This is one of the effects of the health crisis: last year, the surge in internet commerce led to a rush on warehouses in France, and a surge in rents.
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The observation is unanimous among firms and rental agencies specializing in business real estate. The number of square meters of warehouses, rented or sold, experienced in 2021 its best year since 2017. This is easily explained: to move to online commerce and be able to deliver as quickly as possible, a company must reorganize its chain of supply, build up more stocks and use more small warehouses near cities, or directly in city centers, to ensure what is called the last mile of delivery.
In this appetite for warehouses, there are all types of businesses, but also the major retailers. A land group like Argan sees the requests pouring in. He works for Auchan, Casino, Carrefour, and also for logisticians like Geodis. Argan saw its rental income increase by 10% last year. In particular, it delivered a 185,000 square meter four-storey warehouse to Amazon near Metz in Moselle.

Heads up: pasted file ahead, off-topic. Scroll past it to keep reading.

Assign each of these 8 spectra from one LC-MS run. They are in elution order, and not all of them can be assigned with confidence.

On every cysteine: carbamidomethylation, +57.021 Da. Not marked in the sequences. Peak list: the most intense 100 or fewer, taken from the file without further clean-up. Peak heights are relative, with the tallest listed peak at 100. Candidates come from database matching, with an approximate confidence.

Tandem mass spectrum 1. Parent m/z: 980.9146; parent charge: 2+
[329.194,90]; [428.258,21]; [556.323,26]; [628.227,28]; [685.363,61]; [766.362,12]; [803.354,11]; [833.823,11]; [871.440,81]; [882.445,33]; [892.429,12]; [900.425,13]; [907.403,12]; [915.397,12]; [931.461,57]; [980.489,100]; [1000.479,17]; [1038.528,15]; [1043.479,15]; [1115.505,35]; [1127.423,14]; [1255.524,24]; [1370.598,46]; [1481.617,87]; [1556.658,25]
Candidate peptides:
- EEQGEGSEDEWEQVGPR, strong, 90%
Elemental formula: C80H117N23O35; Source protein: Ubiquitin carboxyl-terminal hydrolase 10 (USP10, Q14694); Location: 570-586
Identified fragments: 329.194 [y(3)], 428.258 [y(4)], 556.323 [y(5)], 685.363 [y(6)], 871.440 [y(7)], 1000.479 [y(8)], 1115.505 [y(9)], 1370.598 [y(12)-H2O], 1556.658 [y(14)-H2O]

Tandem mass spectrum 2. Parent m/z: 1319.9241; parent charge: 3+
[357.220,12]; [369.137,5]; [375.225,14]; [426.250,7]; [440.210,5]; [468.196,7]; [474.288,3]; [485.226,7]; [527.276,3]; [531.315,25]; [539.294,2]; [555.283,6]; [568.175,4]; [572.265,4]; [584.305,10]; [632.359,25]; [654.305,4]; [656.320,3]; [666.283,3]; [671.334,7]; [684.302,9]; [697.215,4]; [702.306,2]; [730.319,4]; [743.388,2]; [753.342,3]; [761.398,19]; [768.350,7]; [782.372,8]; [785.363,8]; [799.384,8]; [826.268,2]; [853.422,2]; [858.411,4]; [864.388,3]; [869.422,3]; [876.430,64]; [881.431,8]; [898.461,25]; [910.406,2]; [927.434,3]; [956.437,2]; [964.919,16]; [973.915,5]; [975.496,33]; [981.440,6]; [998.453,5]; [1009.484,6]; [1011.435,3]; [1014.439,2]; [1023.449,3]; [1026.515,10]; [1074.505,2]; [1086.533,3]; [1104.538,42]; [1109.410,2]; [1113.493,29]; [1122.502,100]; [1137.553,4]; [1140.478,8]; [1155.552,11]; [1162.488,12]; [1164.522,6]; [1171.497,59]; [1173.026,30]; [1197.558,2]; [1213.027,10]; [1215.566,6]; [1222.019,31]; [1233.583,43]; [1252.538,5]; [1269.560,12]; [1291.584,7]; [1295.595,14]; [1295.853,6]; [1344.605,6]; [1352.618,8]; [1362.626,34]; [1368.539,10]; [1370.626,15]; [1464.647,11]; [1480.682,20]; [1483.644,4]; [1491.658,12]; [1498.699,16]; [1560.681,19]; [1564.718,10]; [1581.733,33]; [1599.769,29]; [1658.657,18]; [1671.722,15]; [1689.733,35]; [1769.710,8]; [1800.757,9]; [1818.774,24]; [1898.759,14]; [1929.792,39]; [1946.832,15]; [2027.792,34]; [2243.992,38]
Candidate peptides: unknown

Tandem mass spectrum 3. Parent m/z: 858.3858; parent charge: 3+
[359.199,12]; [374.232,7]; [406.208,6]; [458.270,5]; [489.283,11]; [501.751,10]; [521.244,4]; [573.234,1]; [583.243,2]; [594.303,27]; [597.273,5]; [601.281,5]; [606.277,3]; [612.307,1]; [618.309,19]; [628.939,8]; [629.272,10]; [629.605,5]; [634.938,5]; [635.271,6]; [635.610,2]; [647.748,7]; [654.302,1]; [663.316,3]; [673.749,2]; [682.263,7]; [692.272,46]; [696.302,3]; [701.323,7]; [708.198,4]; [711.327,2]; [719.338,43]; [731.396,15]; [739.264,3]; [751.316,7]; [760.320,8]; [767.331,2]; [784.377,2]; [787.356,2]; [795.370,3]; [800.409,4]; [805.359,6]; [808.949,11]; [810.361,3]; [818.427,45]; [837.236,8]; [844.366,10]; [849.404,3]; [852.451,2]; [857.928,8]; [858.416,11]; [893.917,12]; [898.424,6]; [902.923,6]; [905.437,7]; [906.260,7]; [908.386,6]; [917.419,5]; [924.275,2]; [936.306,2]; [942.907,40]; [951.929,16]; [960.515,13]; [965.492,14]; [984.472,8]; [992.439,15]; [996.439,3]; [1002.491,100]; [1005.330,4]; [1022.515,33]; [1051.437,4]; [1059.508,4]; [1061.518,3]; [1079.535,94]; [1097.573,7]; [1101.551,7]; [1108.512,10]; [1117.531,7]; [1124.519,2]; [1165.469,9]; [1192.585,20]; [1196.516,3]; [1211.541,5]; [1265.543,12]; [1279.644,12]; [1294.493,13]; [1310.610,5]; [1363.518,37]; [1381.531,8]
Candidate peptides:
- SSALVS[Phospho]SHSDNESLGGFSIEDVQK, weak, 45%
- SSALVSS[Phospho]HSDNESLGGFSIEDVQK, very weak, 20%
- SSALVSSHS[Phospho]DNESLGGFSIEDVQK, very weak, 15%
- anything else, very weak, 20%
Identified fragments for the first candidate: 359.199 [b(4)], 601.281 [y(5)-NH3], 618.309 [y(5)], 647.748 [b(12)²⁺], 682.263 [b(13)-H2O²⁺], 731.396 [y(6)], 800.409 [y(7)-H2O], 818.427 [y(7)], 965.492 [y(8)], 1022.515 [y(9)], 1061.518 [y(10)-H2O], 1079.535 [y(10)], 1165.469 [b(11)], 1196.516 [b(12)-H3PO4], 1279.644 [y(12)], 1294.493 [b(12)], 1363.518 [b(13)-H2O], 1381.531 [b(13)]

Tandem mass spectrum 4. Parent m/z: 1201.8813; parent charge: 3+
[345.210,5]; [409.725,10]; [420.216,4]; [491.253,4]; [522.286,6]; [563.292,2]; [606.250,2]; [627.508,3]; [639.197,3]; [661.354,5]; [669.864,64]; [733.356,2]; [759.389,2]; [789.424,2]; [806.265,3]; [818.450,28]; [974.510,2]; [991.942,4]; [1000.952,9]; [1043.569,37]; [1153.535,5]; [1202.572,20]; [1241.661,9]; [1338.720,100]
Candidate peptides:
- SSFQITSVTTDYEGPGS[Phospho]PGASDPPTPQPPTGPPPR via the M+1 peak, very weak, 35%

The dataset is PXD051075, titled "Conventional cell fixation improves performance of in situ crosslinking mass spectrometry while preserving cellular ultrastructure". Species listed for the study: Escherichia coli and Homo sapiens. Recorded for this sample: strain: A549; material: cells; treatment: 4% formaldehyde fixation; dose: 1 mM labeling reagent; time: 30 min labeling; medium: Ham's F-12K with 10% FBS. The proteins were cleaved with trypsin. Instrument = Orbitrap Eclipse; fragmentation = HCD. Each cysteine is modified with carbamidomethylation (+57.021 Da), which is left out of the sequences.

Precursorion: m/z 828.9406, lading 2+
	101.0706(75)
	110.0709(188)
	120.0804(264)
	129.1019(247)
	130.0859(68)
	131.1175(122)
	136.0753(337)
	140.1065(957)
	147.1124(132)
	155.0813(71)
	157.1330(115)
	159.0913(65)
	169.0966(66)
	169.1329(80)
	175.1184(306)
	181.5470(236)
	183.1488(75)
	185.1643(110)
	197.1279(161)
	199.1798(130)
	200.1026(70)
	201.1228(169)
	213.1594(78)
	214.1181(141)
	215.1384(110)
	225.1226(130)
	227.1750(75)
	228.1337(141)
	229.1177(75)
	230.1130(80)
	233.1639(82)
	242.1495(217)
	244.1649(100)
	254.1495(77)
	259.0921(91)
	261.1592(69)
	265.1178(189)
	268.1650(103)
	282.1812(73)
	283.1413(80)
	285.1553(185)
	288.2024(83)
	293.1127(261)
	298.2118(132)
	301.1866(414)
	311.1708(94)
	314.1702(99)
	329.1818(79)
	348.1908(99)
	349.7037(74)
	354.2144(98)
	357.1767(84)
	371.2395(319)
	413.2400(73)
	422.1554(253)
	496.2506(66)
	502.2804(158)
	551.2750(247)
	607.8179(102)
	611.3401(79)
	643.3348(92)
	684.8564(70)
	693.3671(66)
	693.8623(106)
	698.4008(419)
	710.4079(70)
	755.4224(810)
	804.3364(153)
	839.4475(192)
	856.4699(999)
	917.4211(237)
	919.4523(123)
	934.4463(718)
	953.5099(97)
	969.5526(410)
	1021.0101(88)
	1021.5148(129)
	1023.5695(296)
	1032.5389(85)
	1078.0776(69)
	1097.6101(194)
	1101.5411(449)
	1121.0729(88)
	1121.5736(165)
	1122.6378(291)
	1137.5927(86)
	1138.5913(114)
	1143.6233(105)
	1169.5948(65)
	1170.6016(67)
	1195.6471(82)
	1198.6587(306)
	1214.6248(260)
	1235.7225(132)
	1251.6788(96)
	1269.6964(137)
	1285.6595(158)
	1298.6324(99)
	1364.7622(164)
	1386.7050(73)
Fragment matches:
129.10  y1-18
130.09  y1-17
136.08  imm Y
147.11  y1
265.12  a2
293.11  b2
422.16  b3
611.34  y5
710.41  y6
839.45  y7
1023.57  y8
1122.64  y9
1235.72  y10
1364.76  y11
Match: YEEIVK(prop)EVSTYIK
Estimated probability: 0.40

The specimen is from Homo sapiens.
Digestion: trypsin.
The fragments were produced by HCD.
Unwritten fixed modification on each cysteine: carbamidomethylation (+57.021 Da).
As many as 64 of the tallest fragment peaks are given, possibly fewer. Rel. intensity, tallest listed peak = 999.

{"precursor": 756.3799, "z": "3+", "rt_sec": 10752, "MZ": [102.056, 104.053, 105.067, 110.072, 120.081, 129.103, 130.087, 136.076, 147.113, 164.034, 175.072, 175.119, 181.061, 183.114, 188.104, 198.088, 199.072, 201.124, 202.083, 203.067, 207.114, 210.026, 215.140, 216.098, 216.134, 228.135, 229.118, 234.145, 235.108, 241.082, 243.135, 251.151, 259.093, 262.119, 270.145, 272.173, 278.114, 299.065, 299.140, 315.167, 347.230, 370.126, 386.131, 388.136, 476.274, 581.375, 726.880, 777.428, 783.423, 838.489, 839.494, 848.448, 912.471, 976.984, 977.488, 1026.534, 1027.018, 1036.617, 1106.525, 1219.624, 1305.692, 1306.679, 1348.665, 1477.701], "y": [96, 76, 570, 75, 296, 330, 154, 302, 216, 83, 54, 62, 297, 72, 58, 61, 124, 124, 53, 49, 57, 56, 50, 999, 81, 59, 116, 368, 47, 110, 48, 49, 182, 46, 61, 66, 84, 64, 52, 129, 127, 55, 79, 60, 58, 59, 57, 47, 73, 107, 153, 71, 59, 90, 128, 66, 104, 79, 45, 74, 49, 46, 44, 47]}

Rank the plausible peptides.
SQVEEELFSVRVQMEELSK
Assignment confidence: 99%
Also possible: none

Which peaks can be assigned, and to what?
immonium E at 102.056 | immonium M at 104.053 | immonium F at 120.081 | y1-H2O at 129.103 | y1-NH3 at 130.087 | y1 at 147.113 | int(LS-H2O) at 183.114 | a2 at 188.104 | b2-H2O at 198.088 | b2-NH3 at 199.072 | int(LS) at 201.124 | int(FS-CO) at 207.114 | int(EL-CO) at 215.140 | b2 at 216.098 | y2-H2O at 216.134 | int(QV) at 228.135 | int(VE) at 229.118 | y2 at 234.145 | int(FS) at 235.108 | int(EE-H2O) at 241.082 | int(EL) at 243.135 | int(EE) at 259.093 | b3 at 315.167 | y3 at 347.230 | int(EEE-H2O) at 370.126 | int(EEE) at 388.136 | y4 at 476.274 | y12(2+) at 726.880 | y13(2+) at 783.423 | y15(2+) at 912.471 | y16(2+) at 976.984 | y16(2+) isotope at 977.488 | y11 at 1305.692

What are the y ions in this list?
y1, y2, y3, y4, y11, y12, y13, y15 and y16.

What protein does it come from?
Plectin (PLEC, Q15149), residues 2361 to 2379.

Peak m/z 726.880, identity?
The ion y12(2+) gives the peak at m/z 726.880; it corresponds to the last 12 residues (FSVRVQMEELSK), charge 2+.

The various confinements have pushed consumption on the internet to the detriment of small businesses in the city center and this has been the business of the wholesalers of warehouse rentals. And then another phenomenon, some investors have turned away from traditional assets such as offices and hotels that have suffered from the crisis and have turned to logistics buildings (warehouses).
The trend is there. But building new warehouses is very greedy in land ownership and investors will come up against the law against the artificialization of soils; the climate and resilience law voted in August 2021. Not to mention the growing opposition from local residents who do not want to see gigantic warehouses grow in their municipalities. The consequence is a spike in rents.
Soil scarcity and increasingly high costs: the phenomenon is European, not just French.